Chimes in nineteenth-century American churches rang out hymns to their communities to praise God and to make the Sunday services more jubilant. Seems logical, right? Bzzz. Wrong. (That was my “error buzzer” there, did you see that?) According to Percival Price in Bells & Man,* this was not the primary aim of these instruments consisting of up to twenty-two tuned bells. Instead, the chimes that regaled many communities in the United States sought to encourage attendance to its particular church. The denominations of Episcopalians, Roman Catholics, Presbyterians, Methodists, Baptists, Unitarians, and Christian Scientists were all competing for the hearts and minds of the community members through their music. It’s a cynical view of bells in the New World, and what’s more interesting is that Price sets up this rather capitalist use of bells in comparison to the pure intentions of European bell ringers. The full quote reads:
The purpose of this [chime ringing] was not to praise God, as the performances of Jan van Bevere at Dunkirk in the fifteenth century were credited with doing, nor was it to make festive occasions more festive, as was the aim of most hand-played chiming in western Europe at that time; it was rather, in a free market of competing churches, to draw people to a particular one.
So no politics behind bell ringing from fifteenth-century or nineteenth-century European churches? Even though the church and government were intertwined for centuries? I would have to respectfully disagree. The politics of bells in Europe is a post (or several posts) for another day, so we’ll just leave this disagreement right there for now.
Chimestands are played by one person, using their fists, and sometimes feet too, to depress large levers. Each lever is attached to a clapper inside a different bell. As the player depresses the key, the clapper strikes the bell.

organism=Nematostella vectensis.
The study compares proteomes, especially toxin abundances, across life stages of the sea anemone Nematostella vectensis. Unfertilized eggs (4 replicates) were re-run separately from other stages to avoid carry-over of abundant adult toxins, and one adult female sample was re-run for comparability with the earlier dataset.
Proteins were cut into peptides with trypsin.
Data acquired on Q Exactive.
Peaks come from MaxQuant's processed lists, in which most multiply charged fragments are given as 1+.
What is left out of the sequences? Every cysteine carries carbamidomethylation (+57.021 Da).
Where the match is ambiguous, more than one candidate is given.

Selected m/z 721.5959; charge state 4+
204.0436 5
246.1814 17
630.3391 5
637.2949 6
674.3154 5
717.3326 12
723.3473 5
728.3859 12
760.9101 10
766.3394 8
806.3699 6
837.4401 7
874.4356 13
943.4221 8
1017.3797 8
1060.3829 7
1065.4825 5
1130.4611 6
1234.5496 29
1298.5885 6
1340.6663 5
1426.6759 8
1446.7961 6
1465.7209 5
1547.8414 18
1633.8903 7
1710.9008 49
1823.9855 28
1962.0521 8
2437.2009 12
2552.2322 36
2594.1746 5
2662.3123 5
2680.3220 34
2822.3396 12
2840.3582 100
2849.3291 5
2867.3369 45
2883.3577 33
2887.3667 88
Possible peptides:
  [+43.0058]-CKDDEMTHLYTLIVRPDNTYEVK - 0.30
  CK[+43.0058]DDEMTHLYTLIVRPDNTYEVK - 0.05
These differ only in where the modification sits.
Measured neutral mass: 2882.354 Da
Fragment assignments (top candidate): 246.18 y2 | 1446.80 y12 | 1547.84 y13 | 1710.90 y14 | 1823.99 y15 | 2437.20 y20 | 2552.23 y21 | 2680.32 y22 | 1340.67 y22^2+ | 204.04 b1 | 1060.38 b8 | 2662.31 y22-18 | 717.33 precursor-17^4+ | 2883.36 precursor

The bells are tuned, either chromatically (all the notes within a particular range) or diatonic (only certain notes within a range, such as the white keys of a piano), so that melodies can be played.
The mechanism was often clumsy and slow. Think “Amazing Grace” rather than “Mine Eyes Have Seen the Glory.” (Link to the exceptional chime at Cornell University. It is nimble, for one, and it has pedals, which many do not.) A strong force was needed to sound the bells. The levers had to be grabbed and pushed down, hard. Price likens the action to pushing down a wooden pump handle to draw water from wells. Not much room for musical subtleties for some of these chimes, it seems, but then the idea was apparently to make the hymn recognizable and audible across the entire community. It was an advertisement that plants the hymn tune in the minds of the listeners to induce them to come to church.
* Percival Price, Bells & Man (New York: Oxford University Press, 1983), 206.